class="GRcorrect">removing variables would degrade the quality of the model.
class="GRcorrect">where RSS – Residual sum of square= Σ
class="GRcorrect">(Actual-predicted) This method suggests us to consider the four variables in the predictive model which are xcartaddtotalrs_out, xcartremove_out, xprodviewinrs_out and xprodviews_out. This technique is controversial (by this
href="http://en.wikipedia.org/wiki/Stepwise_regression#Criticism">criticism), there’s no guarantee that it will find the best model. So, we have another technique – All Subsets Regression to cross check this result.
style="margin-bottom: .571em"> All subsets regression is implemented using the
class="GRcorrect">regsubsets
class="GRcorrect">() function from the
href="http://cran.r-project.org/web/packages/leaps/index.html">leaps package. This regression will suggest the best set of variables graphically.
class="GRcorrect">Analyst can prefer this method for variable selection. It will suggest the set of variables having
class="GRcorrect">p value less than 0.05.
class="GRcorrect">p value denotes significance of the existence of variables into the model. With the following set of command we can get the subsets of variables. From above graph, we can distinguish which variables to include and which not to. You can see, the first row of this graph having black strip on xcartaddtotalrs_out, xcartremove_out, xproductviews_out, xuniqprodview_out and xprodviewinrs_out to be considered in to model. Now, we will update model_out variables with this output Here,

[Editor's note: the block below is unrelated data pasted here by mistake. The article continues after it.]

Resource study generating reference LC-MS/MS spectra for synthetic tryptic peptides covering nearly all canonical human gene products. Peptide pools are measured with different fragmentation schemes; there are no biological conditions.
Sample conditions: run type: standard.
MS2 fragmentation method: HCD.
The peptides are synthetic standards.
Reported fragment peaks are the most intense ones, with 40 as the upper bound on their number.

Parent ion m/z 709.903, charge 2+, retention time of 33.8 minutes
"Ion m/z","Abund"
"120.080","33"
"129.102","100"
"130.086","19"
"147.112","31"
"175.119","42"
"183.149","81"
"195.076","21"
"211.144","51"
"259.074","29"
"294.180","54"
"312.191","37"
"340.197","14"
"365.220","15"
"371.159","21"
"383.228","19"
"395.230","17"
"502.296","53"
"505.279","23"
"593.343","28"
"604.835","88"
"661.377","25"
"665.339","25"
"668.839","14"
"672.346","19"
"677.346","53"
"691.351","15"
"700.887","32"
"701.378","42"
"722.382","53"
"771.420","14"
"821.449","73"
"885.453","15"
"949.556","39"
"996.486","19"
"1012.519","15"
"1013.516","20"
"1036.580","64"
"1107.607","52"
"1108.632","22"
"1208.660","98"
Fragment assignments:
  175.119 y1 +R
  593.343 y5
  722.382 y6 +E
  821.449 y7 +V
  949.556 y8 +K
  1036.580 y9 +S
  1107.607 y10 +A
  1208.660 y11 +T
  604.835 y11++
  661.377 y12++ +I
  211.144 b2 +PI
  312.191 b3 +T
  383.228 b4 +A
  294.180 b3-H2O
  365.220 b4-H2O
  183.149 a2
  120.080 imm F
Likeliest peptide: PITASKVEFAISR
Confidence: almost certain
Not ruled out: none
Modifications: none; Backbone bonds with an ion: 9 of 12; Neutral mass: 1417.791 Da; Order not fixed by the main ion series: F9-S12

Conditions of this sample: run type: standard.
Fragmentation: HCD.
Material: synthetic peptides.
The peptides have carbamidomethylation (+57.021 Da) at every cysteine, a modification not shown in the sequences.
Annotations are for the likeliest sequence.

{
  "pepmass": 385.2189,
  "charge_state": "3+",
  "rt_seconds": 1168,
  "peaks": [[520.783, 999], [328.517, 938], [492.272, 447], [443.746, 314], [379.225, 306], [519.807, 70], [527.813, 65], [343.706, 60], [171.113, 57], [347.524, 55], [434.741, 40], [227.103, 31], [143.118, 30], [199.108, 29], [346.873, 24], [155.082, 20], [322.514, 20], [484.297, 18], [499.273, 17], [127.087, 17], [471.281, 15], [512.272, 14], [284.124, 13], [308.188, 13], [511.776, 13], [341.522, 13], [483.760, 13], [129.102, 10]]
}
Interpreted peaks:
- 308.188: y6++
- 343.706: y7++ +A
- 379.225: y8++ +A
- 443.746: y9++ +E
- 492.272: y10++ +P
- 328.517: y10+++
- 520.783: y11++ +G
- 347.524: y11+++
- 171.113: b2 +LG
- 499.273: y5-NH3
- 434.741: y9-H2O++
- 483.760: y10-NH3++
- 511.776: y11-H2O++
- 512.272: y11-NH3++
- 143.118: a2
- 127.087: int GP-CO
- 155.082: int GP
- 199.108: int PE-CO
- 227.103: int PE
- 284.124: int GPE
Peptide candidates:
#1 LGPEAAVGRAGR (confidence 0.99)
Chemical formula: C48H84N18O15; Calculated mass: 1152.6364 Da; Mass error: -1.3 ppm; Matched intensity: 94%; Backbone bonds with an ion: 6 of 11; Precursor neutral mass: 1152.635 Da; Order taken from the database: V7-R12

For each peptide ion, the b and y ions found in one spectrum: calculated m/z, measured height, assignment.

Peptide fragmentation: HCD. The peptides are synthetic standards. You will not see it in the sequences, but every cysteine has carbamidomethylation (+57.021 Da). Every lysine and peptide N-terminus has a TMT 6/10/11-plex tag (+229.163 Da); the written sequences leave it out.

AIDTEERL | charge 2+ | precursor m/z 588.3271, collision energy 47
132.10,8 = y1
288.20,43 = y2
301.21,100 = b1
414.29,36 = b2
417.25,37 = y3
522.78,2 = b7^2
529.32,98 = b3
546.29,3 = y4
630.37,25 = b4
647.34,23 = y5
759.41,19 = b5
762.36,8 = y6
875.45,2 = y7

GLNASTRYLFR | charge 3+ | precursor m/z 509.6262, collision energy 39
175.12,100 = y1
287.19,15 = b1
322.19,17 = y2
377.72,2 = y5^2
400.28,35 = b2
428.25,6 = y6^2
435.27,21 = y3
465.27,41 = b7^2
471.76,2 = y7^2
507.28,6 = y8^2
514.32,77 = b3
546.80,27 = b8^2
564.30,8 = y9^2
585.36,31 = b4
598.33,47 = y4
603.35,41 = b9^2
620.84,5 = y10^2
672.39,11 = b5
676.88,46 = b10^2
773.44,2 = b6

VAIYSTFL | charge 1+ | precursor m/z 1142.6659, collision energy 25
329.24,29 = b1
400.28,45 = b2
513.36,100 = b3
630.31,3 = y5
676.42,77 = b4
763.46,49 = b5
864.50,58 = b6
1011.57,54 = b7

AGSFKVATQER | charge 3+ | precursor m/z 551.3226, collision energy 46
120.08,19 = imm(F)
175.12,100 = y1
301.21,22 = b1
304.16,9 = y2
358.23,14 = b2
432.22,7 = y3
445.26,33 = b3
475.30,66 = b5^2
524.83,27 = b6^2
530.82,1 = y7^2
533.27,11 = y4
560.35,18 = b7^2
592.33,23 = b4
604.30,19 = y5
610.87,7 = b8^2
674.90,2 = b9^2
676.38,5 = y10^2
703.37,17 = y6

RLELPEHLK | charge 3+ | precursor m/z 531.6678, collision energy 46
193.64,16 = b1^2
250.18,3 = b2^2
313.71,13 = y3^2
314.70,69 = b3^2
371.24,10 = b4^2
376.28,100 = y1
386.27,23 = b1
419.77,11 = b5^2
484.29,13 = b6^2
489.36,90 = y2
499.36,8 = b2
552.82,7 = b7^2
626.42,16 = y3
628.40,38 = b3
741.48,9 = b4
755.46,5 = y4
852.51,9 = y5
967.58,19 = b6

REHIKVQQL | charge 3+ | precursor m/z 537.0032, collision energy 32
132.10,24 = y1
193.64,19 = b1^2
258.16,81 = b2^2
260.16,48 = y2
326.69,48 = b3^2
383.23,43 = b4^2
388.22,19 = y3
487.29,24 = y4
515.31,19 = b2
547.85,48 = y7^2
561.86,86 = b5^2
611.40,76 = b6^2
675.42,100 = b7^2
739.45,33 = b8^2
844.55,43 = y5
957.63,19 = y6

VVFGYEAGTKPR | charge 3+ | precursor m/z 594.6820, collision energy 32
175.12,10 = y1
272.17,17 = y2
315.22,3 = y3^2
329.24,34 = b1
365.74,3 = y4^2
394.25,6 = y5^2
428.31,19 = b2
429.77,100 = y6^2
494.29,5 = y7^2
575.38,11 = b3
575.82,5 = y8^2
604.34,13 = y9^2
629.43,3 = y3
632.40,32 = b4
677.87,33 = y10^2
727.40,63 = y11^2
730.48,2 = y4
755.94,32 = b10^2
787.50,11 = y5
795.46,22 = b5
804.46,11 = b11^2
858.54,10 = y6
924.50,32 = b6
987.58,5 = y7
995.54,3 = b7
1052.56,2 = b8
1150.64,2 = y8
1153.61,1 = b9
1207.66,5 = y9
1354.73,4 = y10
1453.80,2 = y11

class="GRcorrect">model is with
class="GRcorrect">outliers data and model_out is without
class="GRcorrect">outliers data. Here, we will choose model_out
class="GRcorrect">having smaller AIC value as it is a better than
class="GRcorrect">model for prediction.
style="text-align: justify"> We can check the model prediction accuracy based on summary parameters like Residual Standard error, p value and R squared value. The theta (coefficients) values for all the explanatory variables of a linear model, which describe a positive or negative relationship between a response variable and explanatory variable.
class="GRcorrect">e.g. Here we are predicting the product revenue so for
class="GRcorrect">12.48 unit increase in
class="GRcorrect">transactional product revenue explained by 1 unit increase in
class="GRcorrect">product page view (if we check for xprodviewinrs_out , 0.0003705 unit increase in
class="GRcorrect">transactional product revenue explained by 1 unit increase in
class="GRcorrect">productview in
class="GRcorrect">rs). We can consider following points for choosing the model
style="margin-bottom: 0.571em;text-align: justify">
style="text-align: justify">With shrinkage method, we can cross check values of R squared values of training datasets and testing
class="GRcorrect">datasets. It first folds
class="GRcorrect">dataset
class="GRcorrect">in k subsets and then picks k-1
class="GRcorrect">for training and rest of them for testing phase. Then
class="GRcorrect">calaulate R-squared for training and testing. We can choose the model based on lower Multiple R squared difference of training and testing
class="GRcorrect">dataset.
Below is given snap of cross validation of two models Here we can see the change value for the model_out is lower than another model. Therefore we are considering model_out because of its small variance on prediction. In this blog, we have done model development and evaluation in R. If you need to do it yourself in R, you can